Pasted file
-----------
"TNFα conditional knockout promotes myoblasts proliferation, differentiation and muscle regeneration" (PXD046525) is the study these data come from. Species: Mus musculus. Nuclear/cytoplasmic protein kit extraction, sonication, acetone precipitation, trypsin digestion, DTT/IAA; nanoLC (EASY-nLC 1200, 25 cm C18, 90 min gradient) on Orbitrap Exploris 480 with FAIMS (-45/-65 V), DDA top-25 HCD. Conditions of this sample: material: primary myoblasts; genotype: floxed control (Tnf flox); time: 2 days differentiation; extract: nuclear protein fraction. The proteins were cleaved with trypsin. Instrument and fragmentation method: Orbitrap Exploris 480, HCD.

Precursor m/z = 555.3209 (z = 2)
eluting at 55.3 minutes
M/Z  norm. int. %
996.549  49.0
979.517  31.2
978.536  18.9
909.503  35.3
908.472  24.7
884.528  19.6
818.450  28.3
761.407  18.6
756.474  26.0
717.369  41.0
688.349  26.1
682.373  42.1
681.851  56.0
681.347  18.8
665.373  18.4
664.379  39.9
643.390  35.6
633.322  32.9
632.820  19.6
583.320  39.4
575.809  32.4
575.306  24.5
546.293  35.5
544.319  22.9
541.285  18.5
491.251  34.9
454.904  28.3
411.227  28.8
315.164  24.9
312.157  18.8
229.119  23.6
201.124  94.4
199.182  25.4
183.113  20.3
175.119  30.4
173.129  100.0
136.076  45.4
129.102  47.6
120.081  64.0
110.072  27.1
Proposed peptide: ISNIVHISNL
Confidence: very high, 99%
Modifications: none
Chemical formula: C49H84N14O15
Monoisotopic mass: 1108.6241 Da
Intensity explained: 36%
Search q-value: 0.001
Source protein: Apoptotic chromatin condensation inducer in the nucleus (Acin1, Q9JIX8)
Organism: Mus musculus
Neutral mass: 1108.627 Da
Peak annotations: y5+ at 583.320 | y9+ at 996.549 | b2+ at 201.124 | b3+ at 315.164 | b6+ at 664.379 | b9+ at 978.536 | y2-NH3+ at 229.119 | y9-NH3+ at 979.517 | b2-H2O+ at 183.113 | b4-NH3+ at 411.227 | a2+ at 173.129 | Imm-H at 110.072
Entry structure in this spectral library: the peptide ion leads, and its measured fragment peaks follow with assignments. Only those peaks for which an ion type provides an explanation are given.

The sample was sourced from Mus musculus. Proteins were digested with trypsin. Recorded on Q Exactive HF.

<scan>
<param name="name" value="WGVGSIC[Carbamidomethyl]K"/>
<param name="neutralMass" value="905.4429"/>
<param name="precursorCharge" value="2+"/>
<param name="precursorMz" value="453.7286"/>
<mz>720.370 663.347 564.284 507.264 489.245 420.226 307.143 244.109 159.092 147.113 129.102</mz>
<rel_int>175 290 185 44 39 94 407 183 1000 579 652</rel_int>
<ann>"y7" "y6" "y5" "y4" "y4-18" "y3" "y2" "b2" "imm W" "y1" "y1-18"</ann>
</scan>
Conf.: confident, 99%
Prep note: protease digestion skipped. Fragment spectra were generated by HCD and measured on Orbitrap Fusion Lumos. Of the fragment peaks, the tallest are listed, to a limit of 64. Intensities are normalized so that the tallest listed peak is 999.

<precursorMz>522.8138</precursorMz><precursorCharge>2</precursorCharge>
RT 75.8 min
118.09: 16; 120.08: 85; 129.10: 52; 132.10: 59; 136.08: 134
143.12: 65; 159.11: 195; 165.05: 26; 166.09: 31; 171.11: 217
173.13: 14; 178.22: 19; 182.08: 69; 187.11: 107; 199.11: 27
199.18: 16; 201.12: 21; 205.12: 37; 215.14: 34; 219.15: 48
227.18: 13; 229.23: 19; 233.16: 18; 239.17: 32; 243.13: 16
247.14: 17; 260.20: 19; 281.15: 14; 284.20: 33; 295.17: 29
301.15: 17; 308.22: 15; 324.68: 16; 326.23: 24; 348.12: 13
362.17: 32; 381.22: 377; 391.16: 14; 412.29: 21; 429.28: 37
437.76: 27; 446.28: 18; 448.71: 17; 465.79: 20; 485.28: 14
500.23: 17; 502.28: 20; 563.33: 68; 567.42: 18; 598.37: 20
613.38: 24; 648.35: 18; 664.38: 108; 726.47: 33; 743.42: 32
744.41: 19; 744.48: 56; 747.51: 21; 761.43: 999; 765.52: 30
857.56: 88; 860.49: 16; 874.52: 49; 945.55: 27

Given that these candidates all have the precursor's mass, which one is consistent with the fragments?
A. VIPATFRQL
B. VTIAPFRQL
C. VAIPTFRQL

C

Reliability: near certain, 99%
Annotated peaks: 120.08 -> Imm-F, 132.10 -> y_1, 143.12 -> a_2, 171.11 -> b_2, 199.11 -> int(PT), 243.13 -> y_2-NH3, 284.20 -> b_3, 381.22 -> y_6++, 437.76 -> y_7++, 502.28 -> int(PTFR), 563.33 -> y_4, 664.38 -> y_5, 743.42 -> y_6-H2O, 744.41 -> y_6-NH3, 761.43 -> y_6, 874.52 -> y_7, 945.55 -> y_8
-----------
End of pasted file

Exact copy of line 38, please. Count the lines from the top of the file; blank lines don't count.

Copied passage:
183.113  20.3